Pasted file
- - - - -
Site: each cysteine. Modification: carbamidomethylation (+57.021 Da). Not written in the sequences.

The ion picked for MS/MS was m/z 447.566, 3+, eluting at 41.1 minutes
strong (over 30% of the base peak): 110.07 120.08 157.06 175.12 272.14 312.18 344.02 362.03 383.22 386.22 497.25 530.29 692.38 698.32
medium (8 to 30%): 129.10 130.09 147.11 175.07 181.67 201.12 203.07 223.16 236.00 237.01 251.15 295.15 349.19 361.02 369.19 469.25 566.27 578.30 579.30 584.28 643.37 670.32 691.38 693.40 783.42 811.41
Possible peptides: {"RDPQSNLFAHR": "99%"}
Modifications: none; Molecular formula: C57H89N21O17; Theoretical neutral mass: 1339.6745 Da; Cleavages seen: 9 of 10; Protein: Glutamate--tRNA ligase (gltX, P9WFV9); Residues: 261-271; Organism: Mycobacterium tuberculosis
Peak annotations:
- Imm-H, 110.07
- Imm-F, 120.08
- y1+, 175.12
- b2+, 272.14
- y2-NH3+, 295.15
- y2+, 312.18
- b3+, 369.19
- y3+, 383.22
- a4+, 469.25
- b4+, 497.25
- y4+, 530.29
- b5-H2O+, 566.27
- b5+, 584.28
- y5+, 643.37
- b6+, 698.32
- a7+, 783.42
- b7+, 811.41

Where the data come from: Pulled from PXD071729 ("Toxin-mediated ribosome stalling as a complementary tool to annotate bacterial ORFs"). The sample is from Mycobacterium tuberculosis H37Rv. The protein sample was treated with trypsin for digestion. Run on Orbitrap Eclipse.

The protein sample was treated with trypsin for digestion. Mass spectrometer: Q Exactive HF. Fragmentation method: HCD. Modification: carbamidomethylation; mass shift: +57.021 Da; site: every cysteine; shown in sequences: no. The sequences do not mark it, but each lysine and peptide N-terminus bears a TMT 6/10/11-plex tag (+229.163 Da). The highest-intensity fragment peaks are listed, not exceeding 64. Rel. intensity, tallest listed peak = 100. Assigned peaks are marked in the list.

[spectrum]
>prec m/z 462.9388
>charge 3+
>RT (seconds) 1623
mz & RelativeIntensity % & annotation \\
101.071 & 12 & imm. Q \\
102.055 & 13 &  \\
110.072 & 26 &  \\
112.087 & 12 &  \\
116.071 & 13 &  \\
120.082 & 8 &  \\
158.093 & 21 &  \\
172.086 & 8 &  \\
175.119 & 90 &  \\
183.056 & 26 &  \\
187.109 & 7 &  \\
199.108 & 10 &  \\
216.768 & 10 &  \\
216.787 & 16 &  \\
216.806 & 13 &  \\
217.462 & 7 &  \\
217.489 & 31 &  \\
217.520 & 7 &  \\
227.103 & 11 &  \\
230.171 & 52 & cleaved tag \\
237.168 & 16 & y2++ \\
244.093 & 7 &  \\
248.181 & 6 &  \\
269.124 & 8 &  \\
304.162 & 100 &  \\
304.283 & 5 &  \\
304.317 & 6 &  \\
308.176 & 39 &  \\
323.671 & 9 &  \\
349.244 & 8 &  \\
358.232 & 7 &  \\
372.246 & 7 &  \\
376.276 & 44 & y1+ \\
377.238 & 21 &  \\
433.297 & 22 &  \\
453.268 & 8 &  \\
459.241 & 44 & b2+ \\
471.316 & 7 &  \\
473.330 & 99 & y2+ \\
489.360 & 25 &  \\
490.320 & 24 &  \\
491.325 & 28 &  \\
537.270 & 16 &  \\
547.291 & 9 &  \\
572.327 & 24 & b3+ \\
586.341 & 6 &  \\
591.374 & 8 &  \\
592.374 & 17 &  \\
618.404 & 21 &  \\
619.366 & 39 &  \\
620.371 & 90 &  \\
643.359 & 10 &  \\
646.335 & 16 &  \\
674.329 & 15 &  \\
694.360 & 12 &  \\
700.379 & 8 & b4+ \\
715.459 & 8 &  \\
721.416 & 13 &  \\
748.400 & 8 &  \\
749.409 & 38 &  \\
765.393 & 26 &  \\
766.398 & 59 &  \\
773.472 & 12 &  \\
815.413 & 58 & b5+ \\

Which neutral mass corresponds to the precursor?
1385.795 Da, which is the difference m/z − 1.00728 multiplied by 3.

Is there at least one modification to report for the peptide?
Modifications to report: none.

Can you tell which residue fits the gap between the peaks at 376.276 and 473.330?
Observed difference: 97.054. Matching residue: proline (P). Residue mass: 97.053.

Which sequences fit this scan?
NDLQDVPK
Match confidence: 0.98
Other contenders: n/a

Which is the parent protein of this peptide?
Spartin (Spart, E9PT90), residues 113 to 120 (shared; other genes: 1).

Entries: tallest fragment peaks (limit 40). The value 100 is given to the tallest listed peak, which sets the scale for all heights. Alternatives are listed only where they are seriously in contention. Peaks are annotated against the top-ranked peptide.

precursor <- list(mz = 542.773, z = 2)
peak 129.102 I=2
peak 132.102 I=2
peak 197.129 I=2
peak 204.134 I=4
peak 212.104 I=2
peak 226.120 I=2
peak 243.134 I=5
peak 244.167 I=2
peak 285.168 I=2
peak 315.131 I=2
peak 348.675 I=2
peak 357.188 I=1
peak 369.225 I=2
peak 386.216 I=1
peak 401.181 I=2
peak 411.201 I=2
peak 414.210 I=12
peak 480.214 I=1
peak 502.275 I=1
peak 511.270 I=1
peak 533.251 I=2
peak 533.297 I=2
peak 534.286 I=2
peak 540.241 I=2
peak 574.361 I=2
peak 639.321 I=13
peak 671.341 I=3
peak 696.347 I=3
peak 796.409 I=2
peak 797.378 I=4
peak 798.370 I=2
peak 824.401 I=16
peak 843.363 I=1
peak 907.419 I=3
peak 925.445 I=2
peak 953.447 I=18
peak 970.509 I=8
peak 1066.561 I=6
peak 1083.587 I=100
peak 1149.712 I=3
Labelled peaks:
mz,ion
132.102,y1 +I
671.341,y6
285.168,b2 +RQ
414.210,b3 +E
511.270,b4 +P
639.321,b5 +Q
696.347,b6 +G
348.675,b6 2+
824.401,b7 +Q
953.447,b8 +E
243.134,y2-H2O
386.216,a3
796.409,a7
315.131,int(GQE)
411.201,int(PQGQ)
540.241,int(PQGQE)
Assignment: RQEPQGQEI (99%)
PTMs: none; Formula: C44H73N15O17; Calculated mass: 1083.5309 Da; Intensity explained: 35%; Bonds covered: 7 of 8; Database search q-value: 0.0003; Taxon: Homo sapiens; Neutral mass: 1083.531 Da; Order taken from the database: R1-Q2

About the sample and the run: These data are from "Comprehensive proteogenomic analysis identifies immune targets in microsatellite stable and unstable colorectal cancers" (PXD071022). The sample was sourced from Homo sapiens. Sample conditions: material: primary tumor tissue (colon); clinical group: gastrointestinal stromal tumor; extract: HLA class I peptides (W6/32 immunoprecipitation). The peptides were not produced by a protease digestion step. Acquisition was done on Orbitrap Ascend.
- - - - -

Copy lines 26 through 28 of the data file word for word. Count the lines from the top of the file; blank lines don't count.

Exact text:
The protein sample was treated with trypsin for digestion. Mass spectrometer: Q Exactive HF. Fragmentation method: HCD. Modification: carbamidomethylation; mass shift: +57.021 Da; site: every cysteine; shown in sequences: no. The sequences do not mark it, but each lysine and peptide N-terminus bears a TMT 6/10/11-plex tag (+229.163 Da). The highest-intensity fragment peaks are listed, not exceeding 64. Rel. intensity, tallest listed peak = 100. Assigned peaks are marked in the list.

[spectrum]
>prec m/z 462.9388